All it took for Dylan O’Donnell to capture this image from his perch in southeastern Australia of the International Space Station (visible in the upper-right part of the frame) passing in front of the moon: a Canon camera set to burst mode, a Celestron telescope, and a quick eye, per his website.
The European Space Agency says the amateur photographer took the photo on June 30 as the ISS, soaring 250 miles above the Earth, flew by at almost 18,000mph, meaning it was only in view for about a third of a second.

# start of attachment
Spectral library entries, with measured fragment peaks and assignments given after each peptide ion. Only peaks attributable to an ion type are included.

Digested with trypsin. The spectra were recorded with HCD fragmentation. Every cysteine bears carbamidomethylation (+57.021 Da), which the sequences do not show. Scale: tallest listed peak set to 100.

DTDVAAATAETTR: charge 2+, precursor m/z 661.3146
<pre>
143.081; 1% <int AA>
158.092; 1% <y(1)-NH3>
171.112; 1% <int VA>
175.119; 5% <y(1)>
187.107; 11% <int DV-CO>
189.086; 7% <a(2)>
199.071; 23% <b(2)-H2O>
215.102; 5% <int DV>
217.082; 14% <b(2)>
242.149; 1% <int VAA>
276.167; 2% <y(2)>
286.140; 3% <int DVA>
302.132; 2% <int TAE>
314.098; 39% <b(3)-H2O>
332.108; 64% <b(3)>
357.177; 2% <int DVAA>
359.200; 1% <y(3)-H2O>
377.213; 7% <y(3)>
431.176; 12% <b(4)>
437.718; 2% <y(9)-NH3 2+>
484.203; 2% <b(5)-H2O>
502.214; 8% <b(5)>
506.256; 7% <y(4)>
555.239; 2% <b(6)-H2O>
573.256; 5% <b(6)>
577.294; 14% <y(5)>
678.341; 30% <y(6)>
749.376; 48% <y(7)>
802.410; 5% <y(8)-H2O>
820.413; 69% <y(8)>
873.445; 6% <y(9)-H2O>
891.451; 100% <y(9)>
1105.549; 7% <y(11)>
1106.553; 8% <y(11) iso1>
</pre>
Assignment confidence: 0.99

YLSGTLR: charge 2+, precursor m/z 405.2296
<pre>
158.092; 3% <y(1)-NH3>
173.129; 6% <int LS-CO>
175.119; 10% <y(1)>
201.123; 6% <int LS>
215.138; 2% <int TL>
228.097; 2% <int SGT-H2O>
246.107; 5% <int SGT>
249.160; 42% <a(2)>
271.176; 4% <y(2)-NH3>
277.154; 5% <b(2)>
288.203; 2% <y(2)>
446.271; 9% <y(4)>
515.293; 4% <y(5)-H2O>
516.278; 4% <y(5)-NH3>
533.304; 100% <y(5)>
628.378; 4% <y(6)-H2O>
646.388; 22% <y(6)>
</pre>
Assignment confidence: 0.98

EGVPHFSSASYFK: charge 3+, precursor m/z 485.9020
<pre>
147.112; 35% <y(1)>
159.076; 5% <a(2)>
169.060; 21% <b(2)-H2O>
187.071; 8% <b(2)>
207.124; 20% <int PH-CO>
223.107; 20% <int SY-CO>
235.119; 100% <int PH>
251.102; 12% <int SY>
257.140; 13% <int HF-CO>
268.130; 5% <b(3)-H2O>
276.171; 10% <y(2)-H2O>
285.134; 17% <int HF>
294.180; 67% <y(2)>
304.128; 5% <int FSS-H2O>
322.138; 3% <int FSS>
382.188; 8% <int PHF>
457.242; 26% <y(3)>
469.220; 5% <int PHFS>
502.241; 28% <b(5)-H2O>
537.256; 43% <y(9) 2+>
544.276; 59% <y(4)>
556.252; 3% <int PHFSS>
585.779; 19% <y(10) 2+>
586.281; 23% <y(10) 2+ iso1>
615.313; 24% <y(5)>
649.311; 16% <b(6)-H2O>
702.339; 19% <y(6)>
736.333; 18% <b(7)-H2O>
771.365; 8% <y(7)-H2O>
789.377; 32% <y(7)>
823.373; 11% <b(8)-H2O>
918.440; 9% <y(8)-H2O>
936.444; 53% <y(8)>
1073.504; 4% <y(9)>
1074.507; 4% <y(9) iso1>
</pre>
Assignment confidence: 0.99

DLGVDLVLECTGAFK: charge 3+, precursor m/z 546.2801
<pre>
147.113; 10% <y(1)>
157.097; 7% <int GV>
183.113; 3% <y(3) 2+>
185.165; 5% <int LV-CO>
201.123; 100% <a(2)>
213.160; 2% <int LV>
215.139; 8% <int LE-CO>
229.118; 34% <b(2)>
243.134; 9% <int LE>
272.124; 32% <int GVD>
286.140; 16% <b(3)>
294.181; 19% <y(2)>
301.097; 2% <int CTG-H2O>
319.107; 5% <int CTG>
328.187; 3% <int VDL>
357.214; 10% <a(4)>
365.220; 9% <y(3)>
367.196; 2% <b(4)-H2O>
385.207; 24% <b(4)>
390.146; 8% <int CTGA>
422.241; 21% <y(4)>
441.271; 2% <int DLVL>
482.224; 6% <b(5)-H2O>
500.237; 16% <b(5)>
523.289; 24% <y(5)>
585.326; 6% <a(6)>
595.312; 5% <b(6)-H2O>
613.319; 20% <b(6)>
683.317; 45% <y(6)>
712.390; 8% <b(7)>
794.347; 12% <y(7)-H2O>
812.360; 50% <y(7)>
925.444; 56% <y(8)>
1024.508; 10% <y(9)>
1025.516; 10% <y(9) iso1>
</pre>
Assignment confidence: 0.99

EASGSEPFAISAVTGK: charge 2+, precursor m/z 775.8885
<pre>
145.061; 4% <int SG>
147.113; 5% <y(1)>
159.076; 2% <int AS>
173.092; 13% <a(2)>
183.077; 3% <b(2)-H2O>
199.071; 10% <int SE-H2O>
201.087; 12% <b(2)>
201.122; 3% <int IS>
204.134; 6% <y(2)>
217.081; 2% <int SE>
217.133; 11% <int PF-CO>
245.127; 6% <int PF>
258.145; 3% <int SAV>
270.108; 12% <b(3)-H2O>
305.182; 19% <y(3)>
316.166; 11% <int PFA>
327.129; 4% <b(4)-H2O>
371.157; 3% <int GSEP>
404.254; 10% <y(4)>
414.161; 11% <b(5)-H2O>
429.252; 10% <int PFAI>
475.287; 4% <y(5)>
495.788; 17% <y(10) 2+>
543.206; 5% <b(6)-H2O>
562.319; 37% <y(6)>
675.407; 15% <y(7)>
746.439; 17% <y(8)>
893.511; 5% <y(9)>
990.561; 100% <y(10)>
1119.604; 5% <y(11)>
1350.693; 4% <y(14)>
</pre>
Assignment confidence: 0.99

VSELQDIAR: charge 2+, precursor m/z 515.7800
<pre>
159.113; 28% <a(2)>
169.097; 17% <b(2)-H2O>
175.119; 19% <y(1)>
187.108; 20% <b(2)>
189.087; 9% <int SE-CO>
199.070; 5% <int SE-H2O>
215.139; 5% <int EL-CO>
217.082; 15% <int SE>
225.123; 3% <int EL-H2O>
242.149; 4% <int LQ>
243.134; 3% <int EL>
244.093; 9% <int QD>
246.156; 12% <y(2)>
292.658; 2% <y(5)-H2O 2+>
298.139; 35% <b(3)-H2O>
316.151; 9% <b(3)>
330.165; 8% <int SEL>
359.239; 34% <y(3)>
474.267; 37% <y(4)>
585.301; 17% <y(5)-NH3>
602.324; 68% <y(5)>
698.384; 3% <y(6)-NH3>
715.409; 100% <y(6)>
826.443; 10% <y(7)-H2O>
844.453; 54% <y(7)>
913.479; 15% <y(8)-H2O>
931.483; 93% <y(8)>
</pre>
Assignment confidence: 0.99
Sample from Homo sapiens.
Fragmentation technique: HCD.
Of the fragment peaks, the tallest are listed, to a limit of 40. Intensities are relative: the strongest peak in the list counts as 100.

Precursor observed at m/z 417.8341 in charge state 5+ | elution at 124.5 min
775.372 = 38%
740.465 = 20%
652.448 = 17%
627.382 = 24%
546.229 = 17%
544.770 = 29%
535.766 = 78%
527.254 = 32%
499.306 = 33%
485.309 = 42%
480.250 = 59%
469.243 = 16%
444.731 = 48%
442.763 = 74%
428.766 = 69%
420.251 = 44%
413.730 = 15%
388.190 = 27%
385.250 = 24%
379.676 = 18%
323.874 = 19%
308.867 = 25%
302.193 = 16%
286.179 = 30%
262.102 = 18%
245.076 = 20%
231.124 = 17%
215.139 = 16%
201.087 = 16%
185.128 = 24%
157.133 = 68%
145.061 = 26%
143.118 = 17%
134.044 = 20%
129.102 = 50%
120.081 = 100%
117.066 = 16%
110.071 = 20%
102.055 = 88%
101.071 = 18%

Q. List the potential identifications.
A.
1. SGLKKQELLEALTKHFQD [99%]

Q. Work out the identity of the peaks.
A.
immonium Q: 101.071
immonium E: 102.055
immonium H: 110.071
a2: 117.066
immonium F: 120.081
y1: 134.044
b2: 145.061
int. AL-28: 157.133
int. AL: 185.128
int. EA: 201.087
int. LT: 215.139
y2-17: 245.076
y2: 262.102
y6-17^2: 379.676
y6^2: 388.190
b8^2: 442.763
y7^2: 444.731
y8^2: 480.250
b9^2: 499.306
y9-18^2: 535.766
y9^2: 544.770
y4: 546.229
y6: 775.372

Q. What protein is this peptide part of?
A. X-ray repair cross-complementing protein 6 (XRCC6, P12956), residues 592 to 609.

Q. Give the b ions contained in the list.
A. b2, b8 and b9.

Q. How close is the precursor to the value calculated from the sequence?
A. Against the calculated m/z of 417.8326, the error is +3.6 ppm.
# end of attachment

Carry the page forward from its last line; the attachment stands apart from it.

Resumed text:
O’Donnell credits alerts from an online astronomical calendar for letting him know when the space station does its “flyovers,” noting he had been waiting a full year for this photo op.
“If you think that it might be a case of sitting there with your camera and a clock, with one hand on the shutter release, you’d be absolutely correct!” he notes.
(Too bad his telescope-camera contraption couldn’t pick up the space station’s new espresso machine.)